Sci. Signal., 11 February 2014
When Treatment Promotes MetastasisIn cancer, therapy aims to kill the primary tumor and prevent metastasis. Truong et al. found that although strategies blocking β1 integrin are effective at treating primary breast tumors, they may cause metastatic disease in certain patients. In E-cadherin–positive triple-negative breast cancer (TNBC) cell lines, blocking β1 integrin function by gene silencing or with antibodies induced epithelial-to-mesenchymal transition (EMT)–associated signaling and the loss of E-cadherin, enabling TNBC cells to migrate individually and invade a three-dimensional collagen matrix in culture. When injected into zebrafish, the β1 integrin–deficient cells disseminated further than the parent TNBC cells. When implanted in mice, these cells formed more lung metastases, despite producing smaller primary tumors compared with those produced by implanted parent cells. Thus, therapies targeted against β1 integrin may not be suitable for some TNBC patients.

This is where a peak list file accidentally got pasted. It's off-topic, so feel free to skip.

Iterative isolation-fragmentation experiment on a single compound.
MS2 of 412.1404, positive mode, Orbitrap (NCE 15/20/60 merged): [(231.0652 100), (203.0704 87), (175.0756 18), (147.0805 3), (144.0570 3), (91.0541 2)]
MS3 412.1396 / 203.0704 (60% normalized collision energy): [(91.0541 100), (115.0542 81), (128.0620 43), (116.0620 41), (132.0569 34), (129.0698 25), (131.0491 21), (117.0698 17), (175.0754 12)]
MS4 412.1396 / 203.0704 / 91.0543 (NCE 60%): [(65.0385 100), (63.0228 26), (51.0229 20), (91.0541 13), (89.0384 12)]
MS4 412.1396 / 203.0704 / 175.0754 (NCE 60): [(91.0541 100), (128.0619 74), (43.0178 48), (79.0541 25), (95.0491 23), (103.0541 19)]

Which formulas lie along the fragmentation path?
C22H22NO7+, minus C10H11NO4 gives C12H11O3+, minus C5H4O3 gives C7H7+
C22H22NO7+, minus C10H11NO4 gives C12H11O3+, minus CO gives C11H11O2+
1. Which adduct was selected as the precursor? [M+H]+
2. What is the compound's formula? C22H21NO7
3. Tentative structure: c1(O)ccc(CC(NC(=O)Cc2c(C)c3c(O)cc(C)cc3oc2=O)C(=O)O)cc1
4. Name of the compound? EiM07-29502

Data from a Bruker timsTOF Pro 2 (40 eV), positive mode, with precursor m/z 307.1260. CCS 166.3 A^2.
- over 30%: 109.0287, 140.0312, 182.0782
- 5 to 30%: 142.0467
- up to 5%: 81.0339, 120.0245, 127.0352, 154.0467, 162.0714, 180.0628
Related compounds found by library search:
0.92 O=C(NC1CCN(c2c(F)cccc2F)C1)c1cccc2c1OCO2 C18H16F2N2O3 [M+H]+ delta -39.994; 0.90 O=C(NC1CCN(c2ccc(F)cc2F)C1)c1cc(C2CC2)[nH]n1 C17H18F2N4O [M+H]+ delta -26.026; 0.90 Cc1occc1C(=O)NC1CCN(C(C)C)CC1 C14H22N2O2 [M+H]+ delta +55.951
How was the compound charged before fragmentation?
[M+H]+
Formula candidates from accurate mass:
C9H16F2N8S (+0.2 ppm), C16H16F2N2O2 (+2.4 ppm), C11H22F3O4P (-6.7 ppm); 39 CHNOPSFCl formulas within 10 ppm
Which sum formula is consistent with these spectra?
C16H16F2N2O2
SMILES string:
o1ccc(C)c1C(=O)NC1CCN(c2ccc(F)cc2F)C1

Citation: H. H. Truong, J. Xiong, V. P. S. Ghotra, E. Nirmala, L. Haazen, S. E. Le Dévédec, H. E. Balcioğlu, S. He, B. E. Snaar-Jagalska, E. Vreugdenhil, J. H. N. Meerman, B. van de Water, E. H. J. Danen, β1 Integrin Inhibition Elicits a Prometastatic Switch Through the TGFβ–miR-200–ZEB Network in E-Cadherin–Positive Triple-Negative Breast Cancer. Sci. Signal. 7, ra15 (2014).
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